Given the dismal overall prognosis and the limited treatment options for ATC patients, numerous in vitro and clinical studies focusing on various adjuvant therapies have been launched in recent years, including studies using immunotherapy (i.e., antibodies targeting PD-L1 and/or PD-1), epigenetic silencing (i.e., histone deacetylate inhibitors), metabolic pathway interference (i.e., stearoyl-CoA desaturase 1 inhibitors), as well as specific gene therapies using an adenovirus vector. Immunotherapy seems especially promising given the high frequency of PD-L1 and PD-1 positive ATC cells in clinical samples, as well as initial studies suggesting partial response or stable disease in subsets of patients after immunotherapy[31,32]. Interestingly, in unrelated tumor types, the expression of PD-L1 and the prognosis of patients receiving immune checkpoint inhibitors have been found to be influenced by the MMR status and somatic mutations in MMR genes[33-36]. If the same is true for ATC patients is not currently known, but given the known association between aberrant MMR and the development of this highly lethal tumor type, studies on this topic are highly warranted.
In colorectal cancer, there is an association between MMR-deficient tumors and an observed resistance to various chemotherapeutic drugs used, not least 5-fluorouracil. For this reason, numerous studies have been conducted in order to identify additional therapeutic options for cancers with an MMR deficiency. In one study, the authors selectively knocked-down the function of DNA polymerases POLB and POLG in cell lines deficient in MSH2 and MHL1 respectively, causing oxidative DNA lesions and lethal double strand breaks. Moreover, cytarabine, a cytosine nucleoside analogue, has been proposed as an alternative oxidative stress-generating compound with selectivity towards MMR deficient cell lines. Interestingly, the folic acid antagonist methotrexate might work in a similar way, as studies have shown an increased lethality for MSH2 mutated tumors via the induction of oxidative stress and extensive DNA damage. To build on this, studies depicting partial responses in ATC patients administered oral methotrexate in combinations with other cytotoxic drugs have been reported, but the MMR status of these tumors was never characterized[41,42]. Finally, one should not overlook the potential of gene therapy, for example the usage of out-of-frame “suicide genes”. When introduced in MMR deficient cells, the gene is randomly reverted back to its in-frame version due to the hypermutability, leading to apoptosis.
Recent advances in NGS techniques have facilitated the genomic interrogation of thyroid tumors, allowing for a detailed description of the mutational and chromosomal landscapes. This in turn has increased our understanding of common driver events in thyroid tumorigenesis as well as highlighted markers of diagnostic, prognostic, and therapeutic value in the clinical setting.
In the study outlined above, the authors amassed evidence for the progressive model, as thyroid tumors were clonally linked, further supporting the theory that thyroid cancer dedifferentiation in this case was a chained genetic event rather than synchronous manifestations of tumors arising separately by random chance. Moreover, it seems tempting to speculate that a proportion of ATCs develop as a consequence of aberrant DNA repair mechanisms due to somatic inactivation of MMR genes in pre-existing WDTCs, in turn leading to hypermutability and the generation of multiple tumor sub-clones, of which some might give rise to an undifferentiated phenotype [Figure 1]. In this aspect, the progression of ATC could be looked at as a “genetic tombola”, in which hypermutability in preceding tumor forms (in our case exemplified by a PDTC) will generate a massive amount of sub-clones, of which single ones will acquire additional tumor-propagating mutations and/or gross chromosomal events, thus gaining a selective advantage and emerging as highly lethal ATCs. However, it should be stated that the majority of ATCs do not exhibit hypermutability and defective MMR, and therefore additional genetic and/or epigenetic events are most probably responsible for the dedifferentiation in these cases.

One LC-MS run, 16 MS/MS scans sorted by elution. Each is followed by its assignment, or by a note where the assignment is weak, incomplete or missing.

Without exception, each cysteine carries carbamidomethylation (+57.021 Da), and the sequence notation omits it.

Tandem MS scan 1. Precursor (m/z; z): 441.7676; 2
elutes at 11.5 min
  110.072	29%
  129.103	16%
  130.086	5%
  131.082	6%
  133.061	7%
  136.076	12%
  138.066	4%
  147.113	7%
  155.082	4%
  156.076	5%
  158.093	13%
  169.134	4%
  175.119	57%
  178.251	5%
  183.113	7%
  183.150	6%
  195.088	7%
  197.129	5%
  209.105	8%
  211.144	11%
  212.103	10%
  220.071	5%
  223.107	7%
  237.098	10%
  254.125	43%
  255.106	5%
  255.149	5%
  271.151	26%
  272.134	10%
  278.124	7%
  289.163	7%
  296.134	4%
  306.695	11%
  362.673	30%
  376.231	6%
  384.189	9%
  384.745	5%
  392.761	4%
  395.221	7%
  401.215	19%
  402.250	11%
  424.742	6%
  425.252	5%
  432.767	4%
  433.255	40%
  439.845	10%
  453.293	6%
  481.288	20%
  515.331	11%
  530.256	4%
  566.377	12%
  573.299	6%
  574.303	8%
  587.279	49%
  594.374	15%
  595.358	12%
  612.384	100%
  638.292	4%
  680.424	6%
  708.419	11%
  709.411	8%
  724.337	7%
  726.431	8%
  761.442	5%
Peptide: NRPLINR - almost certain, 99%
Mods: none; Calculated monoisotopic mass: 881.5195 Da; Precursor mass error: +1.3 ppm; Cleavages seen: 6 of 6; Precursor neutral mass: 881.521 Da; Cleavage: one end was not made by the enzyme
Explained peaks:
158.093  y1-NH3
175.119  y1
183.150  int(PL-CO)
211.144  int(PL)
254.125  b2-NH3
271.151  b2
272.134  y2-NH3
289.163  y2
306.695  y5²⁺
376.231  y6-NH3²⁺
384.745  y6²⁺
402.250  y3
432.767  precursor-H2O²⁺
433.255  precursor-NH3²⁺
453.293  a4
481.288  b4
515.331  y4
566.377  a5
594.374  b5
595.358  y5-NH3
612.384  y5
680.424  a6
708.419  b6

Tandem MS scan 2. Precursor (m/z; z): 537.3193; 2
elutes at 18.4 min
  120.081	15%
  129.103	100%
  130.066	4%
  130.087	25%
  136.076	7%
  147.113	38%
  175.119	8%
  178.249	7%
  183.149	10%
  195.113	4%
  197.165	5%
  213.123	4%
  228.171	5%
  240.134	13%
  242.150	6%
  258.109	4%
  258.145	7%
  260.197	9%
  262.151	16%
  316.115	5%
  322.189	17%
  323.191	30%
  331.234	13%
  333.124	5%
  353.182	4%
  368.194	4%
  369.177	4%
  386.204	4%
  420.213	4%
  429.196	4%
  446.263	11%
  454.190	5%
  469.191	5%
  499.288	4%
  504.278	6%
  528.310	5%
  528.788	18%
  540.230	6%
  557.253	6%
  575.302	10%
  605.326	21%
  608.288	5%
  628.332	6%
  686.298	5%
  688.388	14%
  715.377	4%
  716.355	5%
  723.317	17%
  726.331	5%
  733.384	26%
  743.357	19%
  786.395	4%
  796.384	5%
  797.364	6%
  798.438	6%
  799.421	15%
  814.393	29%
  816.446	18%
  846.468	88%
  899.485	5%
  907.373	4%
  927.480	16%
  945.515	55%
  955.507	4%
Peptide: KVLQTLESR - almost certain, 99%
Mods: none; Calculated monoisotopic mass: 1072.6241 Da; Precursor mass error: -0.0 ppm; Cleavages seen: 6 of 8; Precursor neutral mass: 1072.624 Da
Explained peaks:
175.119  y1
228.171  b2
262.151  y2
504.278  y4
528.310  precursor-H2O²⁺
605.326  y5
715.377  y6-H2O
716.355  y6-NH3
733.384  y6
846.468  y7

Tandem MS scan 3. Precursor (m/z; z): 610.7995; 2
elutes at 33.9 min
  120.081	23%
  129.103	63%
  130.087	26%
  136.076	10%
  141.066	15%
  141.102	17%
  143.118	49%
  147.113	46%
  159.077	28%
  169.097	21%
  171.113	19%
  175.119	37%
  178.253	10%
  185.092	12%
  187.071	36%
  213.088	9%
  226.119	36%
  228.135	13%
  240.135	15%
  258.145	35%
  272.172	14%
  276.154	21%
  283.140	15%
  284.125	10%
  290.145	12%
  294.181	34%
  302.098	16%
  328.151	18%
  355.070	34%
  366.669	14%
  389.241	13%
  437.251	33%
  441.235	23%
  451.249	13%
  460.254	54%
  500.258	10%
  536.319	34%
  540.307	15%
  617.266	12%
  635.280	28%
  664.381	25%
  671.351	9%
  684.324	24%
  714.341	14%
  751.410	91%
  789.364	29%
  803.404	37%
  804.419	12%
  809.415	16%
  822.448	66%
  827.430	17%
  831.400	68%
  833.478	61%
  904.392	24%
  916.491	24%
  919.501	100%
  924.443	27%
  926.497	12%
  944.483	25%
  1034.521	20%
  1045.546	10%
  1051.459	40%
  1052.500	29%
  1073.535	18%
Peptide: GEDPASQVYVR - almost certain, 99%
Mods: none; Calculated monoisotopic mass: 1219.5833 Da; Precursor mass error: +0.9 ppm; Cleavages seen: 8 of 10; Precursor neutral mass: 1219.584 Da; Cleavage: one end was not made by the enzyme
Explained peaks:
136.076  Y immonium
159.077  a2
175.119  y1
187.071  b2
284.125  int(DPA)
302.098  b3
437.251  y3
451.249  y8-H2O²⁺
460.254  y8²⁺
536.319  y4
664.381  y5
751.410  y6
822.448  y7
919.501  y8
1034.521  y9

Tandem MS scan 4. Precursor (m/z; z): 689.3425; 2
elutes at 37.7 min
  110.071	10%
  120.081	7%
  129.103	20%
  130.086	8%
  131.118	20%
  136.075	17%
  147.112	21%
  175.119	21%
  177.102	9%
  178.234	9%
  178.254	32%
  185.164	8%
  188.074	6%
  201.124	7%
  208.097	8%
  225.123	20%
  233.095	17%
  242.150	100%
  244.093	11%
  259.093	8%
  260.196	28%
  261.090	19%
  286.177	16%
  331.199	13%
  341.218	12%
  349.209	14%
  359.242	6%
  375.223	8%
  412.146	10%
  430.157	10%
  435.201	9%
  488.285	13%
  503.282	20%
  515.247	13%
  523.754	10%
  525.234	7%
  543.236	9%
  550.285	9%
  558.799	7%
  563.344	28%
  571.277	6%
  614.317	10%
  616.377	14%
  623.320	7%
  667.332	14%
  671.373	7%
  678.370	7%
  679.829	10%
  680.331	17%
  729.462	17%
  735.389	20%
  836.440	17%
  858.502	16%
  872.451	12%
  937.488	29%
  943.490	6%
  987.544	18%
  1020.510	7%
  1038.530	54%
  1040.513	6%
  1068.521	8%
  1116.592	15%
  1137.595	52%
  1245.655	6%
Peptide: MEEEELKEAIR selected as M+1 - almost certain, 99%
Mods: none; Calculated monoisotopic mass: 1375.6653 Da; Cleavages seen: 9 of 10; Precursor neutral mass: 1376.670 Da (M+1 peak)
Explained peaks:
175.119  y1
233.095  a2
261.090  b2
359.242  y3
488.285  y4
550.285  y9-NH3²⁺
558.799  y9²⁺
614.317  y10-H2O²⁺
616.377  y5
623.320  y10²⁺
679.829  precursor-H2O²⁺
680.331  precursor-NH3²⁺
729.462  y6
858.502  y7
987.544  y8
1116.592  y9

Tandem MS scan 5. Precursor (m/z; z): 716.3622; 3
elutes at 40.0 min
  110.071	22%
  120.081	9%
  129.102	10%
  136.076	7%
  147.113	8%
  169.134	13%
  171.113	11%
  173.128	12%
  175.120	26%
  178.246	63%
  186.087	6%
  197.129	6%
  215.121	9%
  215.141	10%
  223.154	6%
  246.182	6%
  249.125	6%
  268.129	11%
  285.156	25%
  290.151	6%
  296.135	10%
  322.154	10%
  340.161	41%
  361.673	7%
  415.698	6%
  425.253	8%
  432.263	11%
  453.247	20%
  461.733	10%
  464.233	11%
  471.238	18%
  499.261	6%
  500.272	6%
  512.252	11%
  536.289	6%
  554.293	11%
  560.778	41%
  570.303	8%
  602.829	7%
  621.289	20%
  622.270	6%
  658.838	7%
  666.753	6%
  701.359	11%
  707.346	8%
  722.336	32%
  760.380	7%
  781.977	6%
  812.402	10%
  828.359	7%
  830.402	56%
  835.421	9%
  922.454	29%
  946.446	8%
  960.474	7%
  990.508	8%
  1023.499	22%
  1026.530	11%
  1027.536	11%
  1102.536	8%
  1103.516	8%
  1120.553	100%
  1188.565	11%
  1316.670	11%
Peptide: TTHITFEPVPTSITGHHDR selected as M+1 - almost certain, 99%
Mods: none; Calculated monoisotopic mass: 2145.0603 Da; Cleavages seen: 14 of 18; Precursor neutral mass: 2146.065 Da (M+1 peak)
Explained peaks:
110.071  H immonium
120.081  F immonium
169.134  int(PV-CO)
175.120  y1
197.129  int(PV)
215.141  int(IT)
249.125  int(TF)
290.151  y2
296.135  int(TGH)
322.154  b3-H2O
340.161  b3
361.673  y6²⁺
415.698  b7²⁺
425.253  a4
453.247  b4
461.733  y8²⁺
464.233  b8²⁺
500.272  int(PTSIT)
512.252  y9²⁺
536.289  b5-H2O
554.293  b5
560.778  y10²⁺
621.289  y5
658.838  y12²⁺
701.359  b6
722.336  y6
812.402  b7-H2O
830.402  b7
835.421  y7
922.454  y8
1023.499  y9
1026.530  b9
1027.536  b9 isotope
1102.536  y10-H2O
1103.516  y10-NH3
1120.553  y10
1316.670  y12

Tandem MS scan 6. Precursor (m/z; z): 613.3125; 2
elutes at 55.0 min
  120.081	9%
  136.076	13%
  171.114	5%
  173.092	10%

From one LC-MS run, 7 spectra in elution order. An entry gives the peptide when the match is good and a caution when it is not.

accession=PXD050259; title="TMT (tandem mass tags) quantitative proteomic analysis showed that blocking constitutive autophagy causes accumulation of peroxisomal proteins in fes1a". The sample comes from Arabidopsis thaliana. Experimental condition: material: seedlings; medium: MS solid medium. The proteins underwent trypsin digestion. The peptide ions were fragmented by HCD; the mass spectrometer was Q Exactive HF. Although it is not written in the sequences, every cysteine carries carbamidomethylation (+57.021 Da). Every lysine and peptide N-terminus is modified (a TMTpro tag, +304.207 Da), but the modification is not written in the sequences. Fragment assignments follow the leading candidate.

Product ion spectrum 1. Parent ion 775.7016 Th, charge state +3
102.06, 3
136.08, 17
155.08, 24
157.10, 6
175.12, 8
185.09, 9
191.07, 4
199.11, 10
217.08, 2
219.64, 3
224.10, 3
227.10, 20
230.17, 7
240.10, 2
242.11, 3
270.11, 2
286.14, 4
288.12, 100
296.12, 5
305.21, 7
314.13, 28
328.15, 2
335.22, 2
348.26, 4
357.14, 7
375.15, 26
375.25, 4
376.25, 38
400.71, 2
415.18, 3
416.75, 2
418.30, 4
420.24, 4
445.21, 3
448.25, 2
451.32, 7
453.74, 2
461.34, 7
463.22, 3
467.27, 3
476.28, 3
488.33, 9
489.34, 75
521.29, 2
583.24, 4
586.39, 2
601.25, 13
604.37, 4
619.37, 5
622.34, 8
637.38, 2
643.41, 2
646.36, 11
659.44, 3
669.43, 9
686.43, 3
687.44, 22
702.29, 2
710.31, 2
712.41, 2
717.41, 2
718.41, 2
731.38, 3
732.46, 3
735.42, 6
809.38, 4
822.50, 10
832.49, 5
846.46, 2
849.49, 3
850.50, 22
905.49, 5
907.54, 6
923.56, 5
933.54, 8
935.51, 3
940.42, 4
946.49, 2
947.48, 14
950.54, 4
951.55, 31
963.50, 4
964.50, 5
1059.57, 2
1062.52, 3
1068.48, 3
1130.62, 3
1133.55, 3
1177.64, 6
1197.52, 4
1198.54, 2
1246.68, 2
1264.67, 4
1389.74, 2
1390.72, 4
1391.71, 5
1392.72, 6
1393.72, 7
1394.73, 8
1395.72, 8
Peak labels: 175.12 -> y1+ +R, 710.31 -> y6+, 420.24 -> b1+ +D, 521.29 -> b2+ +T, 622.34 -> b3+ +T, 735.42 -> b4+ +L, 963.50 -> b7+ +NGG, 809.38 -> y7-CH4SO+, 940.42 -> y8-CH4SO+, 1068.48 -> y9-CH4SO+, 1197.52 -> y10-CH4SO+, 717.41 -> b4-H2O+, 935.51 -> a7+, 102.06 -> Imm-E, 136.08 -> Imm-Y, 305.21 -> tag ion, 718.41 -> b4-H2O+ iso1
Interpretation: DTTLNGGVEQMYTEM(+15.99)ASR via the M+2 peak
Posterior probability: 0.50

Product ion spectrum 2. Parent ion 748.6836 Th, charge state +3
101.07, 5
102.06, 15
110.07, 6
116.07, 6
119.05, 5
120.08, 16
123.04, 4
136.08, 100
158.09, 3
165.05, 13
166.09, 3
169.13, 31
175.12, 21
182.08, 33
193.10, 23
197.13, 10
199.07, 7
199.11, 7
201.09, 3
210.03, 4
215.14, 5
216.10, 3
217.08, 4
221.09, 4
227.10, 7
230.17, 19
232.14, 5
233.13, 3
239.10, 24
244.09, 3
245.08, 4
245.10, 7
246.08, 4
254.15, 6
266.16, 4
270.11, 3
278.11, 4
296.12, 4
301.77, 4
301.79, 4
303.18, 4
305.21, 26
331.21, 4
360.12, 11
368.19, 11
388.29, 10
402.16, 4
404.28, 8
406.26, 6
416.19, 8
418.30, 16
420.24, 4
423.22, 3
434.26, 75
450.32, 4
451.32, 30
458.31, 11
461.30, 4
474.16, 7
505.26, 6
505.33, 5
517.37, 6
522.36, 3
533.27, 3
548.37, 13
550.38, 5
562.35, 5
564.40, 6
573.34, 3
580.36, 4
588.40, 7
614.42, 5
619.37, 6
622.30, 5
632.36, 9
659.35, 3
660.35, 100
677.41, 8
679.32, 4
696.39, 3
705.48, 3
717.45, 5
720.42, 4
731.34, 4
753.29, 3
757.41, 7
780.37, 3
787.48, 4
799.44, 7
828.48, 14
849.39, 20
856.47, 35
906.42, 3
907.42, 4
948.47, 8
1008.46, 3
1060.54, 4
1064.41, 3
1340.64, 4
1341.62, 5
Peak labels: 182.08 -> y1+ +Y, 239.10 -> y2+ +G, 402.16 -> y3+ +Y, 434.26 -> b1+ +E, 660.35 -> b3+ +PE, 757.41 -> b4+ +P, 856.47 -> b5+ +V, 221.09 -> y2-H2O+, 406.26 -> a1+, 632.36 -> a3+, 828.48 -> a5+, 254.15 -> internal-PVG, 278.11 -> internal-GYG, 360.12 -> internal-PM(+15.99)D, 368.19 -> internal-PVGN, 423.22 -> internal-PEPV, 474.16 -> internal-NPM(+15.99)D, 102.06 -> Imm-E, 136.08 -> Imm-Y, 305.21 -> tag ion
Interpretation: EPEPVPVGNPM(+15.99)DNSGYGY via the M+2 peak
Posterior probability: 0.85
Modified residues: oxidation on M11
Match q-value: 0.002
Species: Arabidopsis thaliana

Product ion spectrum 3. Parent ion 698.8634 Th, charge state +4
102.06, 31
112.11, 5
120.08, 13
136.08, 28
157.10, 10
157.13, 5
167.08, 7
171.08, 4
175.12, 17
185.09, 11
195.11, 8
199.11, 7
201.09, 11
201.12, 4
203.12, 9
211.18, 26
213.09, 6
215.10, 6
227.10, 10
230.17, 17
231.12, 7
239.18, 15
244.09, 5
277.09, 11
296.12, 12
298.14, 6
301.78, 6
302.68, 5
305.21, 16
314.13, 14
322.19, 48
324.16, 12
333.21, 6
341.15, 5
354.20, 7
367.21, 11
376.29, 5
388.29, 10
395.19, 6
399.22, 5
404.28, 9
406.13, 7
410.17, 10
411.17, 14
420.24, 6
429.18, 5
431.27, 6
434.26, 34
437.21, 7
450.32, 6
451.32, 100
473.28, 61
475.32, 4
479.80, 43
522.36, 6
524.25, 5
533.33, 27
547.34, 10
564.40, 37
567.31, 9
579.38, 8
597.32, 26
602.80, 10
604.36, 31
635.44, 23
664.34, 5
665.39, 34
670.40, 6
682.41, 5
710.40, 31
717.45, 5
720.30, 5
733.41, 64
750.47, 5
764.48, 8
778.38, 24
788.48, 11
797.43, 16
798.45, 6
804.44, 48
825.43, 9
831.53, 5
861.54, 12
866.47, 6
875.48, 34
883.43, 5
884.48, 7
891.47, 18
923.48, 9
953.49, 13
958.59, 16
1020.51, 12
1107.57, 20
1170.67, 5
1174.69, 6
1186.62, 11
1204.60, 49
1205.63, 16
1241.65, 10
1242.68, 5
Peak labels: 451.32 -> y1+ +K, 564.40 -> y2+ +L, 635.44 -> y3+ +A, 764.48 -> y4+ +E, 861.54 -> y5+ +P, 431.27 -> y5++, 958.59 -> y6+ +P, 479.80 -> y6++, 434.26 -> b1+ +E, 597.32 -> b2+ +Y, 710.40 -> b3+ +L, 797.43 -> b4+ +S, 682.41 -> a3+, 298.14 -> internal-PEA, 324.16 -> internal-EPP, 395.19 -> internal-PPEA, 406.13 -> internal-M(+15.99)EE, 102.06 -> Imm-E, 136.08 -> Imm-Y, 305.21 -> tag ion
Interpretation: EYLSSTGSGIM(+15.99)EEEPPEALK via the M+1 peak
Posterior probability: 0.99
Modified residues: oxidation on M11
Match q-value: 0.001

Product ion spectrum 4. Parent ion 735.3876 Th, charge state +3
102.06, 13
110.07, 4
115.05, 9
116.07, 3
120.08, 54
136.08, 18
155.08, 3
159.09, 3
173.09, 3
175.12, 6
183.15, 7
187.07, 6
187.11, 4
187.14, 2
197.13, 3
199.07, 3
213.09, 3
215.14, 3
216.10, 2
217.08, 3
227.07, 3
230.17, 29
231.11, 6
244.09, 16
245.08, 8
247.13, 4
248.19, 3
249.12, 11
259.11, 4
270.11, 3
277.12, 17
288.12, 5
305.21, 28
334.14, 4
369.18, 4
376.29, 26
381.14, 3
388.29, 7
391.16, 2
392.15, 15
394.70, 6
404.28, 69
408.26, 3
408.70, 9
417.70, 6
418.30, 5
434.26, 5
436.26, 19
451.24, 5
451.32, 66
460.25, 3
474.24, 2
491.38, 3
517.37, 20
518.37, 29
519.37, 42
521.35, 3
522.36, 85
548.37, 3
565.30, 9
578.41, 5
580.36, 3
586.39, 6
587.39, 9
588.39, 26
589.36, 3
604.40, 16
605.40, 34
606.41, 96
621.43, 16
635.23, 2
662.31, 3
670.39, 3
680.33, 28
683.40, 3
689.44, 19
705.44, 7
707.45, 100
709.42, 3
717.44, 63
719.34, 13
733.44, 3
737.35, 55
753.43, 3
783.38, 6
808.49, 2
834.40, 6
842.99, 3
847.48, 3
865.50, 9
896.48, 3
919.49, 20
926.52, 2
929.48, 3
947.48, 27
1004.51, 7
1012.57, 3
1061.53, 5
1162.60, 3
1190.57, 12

ATCs are feared tumors in the clinical setting, not least due to the limited response to conventional treatment options[2,6]. The advent of molecular testing has helped identify subset of tumors with potentially targetable mutations, not least mutations in BRAF, mTOR, and ERBB2. Even though partial responses have been noted, exceedingly few patients survive once the tumor spreads to distant sites[13,14]. The notion that a proportion of ATCs exhibit MMR deficiency should therefore not be overlooked, as MMR deficient tumors could mandate specific therapeutic considerations, and as the hypermutability in turn might give rise to additional targetable mutations. Especially the promising value of immune checkpoint inhibitors in subsets of ATCs should be evaluated against the MMR status of these tumors, as the hypermutability in MMR deficient ATCs in theory would generate a massive overrepresentation of “non-self” tumoral antigens, in turn priming the patient’s immune response. However, as most ATCs lack hypermutability and MMR deficiency, the identification of additional molecular mechanisms suitable for targeted therapies is still highly warranted for the majority of cases.
To conclude, ATC patient outcome is exceedingly poor when distant spread is evident. While conventional treatment options are largely ineffective, targeted molecular therapy has shown promising results in terms of prolonged survival even after disease dissemination. The knowledge that subsets of ATCs probably arise as a clonal evolution from DNA repair malfunctioning precursor tumors could potentially be of importance when considering adjuvant treatment options for this ill-fated patient category, not least through direct or indirect targeting of a defective MMR system.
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This work was supported by the Swedish Cancer Society (Junior Clinical Investigator Award).Conflicts of interest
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Juhlin CC. Aberrant DNA repair as a potential contributor for the clonal evolution in subsets of anaplastic thyroid carcinomas arising through dedifferentiation: implications for future therapeutic algorithms?. Cancer Drug Resist 2020;3:992-1000. http://dx.doi.org/10.20517/cdr.2020.66